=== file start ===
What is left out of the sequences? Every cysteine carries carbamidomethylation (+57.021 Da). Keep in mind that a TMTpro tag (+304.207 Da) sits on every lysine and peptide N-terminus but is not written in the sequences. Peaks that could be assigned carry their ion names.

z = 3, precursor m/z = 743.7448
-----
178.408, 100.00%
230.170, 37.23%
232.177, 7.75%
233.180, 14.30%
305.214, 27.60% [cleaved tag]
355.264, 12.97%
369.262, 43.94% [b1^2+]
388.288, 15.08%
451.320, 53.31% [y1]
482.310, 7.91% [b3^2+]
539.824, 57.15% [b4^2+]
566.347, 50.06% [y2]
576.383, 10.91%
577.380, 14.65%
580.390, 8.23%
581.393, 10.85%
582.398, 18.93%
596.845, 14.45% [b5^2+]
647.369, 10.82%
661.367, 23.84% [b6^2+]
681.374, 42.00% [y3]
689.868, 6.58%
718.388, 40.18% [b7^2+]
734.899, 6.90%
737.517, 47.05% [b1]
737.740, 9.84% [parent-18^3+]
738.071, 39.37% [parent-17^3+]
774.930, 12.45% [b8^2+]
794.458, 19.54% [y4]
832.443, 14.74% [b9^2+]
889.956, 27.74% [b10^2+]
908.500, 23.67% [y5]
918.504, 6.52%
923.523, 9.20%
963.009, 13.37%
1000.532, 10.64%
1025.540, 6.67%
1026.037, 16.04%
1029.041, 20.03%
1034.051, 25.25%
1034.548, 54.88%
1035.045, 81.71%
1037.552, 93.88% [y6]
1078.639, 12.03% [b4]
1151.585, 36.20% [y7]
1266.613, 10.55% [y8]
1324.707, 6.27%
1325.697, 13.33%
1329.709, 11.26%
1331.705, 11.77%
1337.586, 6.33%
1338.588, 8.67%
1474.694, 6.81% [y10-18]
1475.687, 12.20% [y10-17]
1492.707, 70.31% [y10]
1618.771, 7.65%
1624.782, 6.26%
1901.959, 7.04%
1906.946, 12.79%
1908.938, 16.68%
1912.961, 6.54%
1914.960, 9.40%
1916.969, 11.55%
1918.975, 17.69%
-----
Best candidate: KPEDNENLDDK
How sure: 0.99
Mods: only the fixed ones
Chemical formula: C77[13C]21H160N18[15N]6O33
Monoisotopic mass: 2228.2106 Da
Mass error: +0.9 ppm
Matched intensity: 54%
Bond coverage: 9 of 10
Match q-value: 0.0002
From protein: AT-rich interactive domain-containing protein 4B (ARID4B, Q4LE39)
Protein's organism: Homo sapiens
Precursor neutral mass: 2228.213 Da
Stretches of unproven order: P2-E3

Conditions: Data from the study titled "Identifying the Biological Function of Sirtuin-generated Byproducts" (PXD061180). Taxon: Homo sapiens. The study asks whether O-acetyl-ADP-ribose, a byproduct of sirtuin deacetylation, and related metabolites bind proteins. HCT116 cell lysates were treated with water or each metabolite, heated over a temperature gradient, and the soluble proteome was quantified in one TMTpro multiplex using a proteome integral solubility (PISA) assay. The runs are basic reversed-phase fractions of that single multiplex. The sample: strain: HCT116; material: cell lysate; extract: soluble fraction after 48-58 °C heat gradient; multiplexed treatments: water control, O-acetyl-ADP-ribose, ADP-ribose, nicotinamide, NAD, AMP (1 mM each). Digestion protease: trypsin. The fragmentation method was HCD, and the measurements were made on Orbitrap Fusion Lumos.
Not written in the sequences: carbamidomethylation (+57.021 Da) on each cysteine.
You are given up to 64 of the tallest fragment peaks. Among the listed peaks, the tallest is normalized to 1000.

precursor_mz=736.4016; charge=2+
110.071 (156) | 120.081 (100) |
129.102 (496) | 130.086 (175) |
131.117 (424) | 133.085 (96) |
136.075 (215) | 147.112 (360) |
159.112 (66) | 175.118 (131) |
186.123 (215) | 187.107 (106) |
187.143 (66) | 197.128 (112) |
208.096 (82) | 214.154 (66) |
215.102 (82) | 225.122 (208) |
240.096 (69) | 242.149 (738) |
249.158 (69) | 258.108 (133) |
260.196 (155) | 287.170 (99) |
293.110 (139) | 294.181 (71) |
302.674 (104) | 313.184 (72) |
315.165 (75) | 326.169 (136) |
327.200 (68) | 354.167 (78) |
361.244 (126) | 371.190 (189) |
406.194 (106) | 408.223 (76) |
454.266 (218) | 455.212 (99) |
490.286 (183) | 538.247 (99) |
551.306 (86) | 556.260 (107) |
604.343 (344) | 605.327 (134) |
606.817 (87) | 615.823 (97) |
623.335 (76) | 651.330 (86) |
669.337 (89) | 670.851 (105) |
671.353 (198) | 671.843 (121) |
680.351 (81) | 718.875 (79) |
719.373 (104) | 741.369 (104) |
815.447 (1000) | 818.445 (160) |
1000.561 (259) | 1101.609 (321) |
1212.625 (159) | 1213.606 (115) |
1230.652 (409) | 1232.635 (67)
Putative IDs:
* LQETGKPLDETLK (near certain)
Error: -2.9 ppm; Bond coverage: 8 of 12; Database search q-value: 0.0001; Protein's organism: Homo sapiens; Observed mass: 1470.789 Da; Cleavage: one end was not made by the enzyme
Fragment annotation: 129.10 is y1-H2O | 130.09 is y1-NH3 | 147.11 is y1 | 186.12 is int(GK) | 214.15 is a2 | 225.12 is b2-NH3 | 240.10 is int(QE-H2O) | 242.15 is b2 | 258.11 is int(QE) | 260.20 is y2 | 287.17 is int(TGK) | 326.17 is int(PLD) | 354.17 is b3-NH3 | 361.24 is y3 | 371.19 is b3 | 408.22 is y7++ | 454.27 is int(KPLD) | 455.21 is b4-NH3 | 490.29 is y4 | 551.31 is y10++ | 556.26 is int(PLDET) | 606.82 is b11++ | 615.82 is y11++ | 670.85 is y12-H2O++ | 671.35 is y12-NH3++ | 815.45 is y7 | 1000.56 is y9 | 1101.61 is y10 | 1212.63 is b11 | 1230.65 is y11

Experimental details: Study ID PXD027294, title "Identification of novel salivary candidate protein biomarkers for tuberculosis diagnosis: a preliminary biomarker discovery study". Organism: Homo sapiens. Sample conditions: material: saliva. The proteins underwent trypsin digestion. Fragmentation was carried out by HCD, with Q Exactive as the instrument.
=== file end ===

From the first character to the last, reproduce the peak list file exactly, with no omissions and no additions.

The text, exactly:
What is left out of the sequences? Every cysteine carries carbamidomethylation (+57.021 Da). Keep in mind that a TMTpro tag (+304.207 Da) sits on every lysine and peptide N-terminus but is not written in the sequences. Peaks that could be assigned carry their ion names.

z = 3, precursor m/z = 743.7448
-----
178.408, 100.00%
230.170, 37.23%
232.177, 7.75%
233.180, 14.30%
305.214, 27.60% [cleaved tag]
355.264, 12.97%
369.262, 43.94% [b1^2+]
388.288, 15.08%
451.320, 53.31% [y1]
482.310, 7.91% [b3^2+]
539.824, 57.15% [b4^2+]
566.347, 50.06% [y2]
576.383, 10.91%
577.380, 14.65%
580.390, 8.23%
581.393, 10.85%
582.398, 18.93%
596.845, 14.45% [b5^2+]
647.369, 10.82%
661.367, 23.84% [b6^2+]
681.374, 42.00% [y3]
689.868, 6.58%
718.388, 40.18% [b7^2+]
734.899, 6.90%
737.517, 47.05% [b1]
737.740, 9.84% [parent-18^3+]
738.071, 39.37% [parent-17^3+]
774.930, 12.45% [b8^2+]
794.458, 19.54% [y4]
832.443, 14.74% [b9^2+]
889.956, 27.74% [b10^2+]
908.500, 23.67% [y5]
918.504, 6.52%
923.523, 9.20%
963.009, 13.37%
1000.532, 10.64%
1025.540, 6.67%
1026.037, 16.04%
1029.041, 20.03%
1034.051, 25.25%
1034.548, 54.88%
1035.045, 81.71%
1037.552, 93.88% [y6]
1078.639, 12.03% [b4]
1151.585, 36.20% [y7]
1266.613, 10.55% [y8]
1324.707, 6.27%
1325.697, 13.33%
1329.709, 11.26%
1331.705, 11.77%
1337.586, 6.33%
1338.588, 8.67%
1474.694, 6.81% [y10-18]
1475.687, 12.20% [y10-17]
1492.707, 70.31% [y10]
1618.771, 7.65%
1624.782, 6.26%
1901.959, 7.04%
1906.946, 12.79%
1908.938, 16.68%
1912.961, 6.54%
1914.960, 9.40%
1916.969, 11.55%
1918.975, 17.69%
-----
Best candidate: KPEDNENLDDK
How sure: 0.99
Mods: only the fixed ones
Chemical formula: C77[13C]21H160N18[15N]6O33
Monoisotopic mass: 2228.2106 Da
Mass error: +0.9 ppm
Matched intensity: 54%
Bond coverage: 9 of 10
Match q-value: 0.0002
From protein: AT-rich interactive domain-containing protein 4B (ARID4B, Q4LE39)
Protein's organism: Homo sapiens
Precursor neutral mass: 2228.213 Da
Stretches of unproven order: P2-E3

Conditions: Data from the study titled "Identifying the Biological Function of Sirtuin-generated Byproducts" (PXD061180). Taxon: Homo sapiens. The study asks whether O-acetyl-ADP-ribose, a byproduct of sirtuin deacetylation, and related metabolites bind proteins. HCT116 cell lysates were treated with water or each metabolite, heated over a temperature gradient, and the soluble proteome was quantified in one TMTpro multiplex using a proteome integral solubility (PISA) assay. The runs are basic reversed-phase fractions of that single multiplex. The sample: strain: HCT116; material: cell lysate; extract: soluble fraction after 48-58 °C heat gradient; multiplexed treatments: water control, O-acetyl-ADP-ribose, ADP-ribose, nicotinamide, NAD, AMP (1 mM each). Digestion protease: trypsin. The fragmentation method was HCD, and the measurements were made on Orbitrap Fusion Lumos.
Not written in the sequences: carbamidomethylation (+57.021 Da) on each cysteine.
You are given up to 64 of the tallest fragment peaks. Among the listed peaks, the tallest is normalized to 1000.

precursor_mz=736.4016; charge=2+
110.071 (156) | 120.081 (100) |
129.102 (496) | 130.086 (175) |
131.117 (424) | 133.085 (96) |
136.075 (215) | 147.112 (360) |
159.112 (66) | 175.118 (131) |
186.123 (215) | 187.107 (106) |
187.143 (66) | 197.128 (112) |
208.096 (82) | 214.154 (66) |
215.102 (82) | 225.122 (208) |
240.096 (69) | 242.149 (738) |
249.158 (69) | 258.108 (133) |
260.196 (155) | 287.170 (99) |
293.110 (139) | 294.181 (71) |
302.674 (104) | 313.184 (72) |
315.165 (75) | 326.169 (136) |
327.200 (68) | 354.167 (78) |
361.244 (126) | 371.190 (189) |
406.194 (106) | 408.223 (76) |
454.266 (218) | 455.212 (99) |
490.286 (183) | 538.247 (99) |
551.306 (86) | 556.260 (107) |
604.343 (344) | 605.327 (134) |
606.817 (87) | 615.823 (97) |
623.335 (76) | 651.330 (86) |
669.337 (89) | 670.851 (105) |
671.353 (198) | 671.843 (121) |
680.351 (81) | 718.875 (79) |
719.373 (104) | 741.369 (104) |
815.447 (1000) | 818.445 (160) |
1000.561 (259) | 1101.609 (321) |
1212.625 (159) | 1213.606 (115) |
1230.652 (409) | 1232.635 (67)
Putative IDs:
* LQETGKPLDETLK (near certain)
Error: -2.9 ppm; Bond coverage: 8 of 12; Database search q-value: 0.0001; Protein's organism: Homo sapiens; Observed mass: 1470.789 Da; Cleavage: one end was not made by the enzyme
Fragment annotation: 129.10 is y1-H2O | 130.09 is y1-NH3 | 147.11 is y1 | 186.12 is int(GK) | 214.15 is a2 | 225.12 is b2-NH3 | 240.10 is int(QE-H2O) | 242.15 is b2 | 258.11 is int(QE) | 260.20 is y2 | 287.17 is int(TGK) | 326.17 is int(PLD) | 354.17 is b3-NH3 | 361.24 is y3 | 371.19 is b3 | 408.22 is y7++ | 454.27 is int(KPLD) | 455.21 is b4-NH3 | 490.29 is y4 | 551.31 is y10++ | 556.26 is int(PLDET) | 606.82 is b11++ | 615.82 is y11++ | 670.85 is y12-H2O++ | 671.35 is y12-NH3++ | 815.45 is y7 | 1000.56 is y9 | 1101.61 is y10 | 1212.63 is b11 | 1230.65 is y11

Experimental details: Study ID PXD027294, title "Identification of novel salivary candidate protein biomarkers for tuberculosis diagnosis: a preliminary biomarker discovery study". Organism: Homo sapiens. Sample conditions: material: saliva. The proteins underwent trypsin digestion. Fragmentation was carried out by HCD, with Q Exactive as the instrument.